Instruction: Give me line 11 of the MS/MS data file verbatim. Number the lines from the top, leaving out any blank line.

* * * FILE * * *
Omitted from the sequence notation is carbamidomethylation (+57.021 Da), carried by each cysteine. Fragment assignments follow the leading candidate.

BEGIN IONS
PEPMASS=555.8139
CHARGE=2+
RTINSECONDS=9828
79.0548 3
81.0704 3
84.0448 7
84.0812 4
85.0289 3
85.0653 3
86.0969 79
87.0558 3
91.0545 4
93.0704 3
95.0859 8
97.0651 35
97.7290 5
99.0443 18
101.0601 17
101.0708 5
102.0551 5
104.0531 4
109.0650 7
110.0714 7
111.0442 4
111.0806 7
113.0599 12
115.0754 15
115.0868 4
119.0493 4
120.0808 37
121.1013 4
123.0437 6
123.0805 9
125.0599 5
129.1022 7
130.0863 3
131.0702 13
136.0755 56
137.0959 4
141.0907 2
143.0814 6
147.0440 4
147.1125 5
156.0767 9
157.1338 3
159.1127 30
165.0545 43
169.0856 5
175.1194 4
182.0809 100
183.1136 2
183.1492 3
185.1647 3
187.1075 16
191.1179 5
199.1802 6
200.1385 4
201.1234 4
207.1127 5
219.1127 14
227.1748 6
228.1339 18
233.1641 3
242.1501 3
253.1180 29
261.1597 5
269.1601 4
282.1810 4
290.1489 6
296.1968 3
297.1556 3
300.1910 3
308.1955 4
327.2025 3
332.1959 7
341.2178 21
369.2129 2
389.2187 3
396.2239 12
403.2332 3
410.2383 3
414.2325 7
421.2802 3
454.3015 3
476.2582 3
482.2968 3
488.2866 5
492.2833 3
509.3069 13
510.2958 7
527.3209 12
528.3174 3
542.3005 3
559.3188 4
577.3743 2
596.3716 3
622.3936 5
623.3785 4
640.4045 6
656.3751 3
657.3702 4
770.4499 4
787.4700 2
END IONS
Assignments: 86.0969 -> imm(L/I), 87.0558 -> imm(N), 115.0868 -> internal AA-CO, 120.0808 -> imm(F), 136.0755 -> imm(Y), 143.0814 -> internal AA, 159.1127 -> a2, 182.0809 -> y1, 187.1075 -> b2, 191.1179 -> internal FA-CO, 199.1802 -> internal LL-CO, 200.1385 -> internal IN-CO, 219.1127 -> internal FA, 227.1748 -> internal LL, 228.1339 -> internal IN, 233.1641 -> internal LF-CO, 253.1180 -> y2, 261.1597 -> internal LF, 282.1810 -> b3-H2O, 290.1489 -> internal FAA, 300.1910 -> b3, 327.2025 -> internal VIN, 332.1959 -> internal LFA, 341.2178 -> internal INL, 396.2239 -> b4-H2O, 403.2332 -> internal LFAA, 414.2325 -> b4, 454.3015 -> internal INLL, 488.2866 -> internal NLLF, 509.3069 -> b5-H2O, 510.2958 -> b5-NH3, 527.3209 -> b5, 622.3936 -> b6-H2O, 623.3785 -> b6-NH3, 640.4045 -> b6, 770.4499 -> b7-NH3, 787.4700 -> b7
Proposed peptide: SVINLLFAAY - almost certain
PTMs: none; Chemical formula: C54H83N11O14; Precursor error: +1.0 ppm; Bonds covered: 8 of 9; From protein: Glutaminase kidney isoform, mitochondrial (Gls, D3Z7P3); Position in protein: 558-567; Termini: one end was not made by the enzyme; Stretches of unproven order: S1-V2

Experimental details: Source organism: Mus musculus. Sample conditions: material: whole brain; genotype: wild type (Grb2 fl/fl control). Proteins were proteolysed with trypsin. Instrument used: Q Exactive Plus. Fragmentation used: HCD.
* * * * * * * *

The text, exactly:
85.0653 3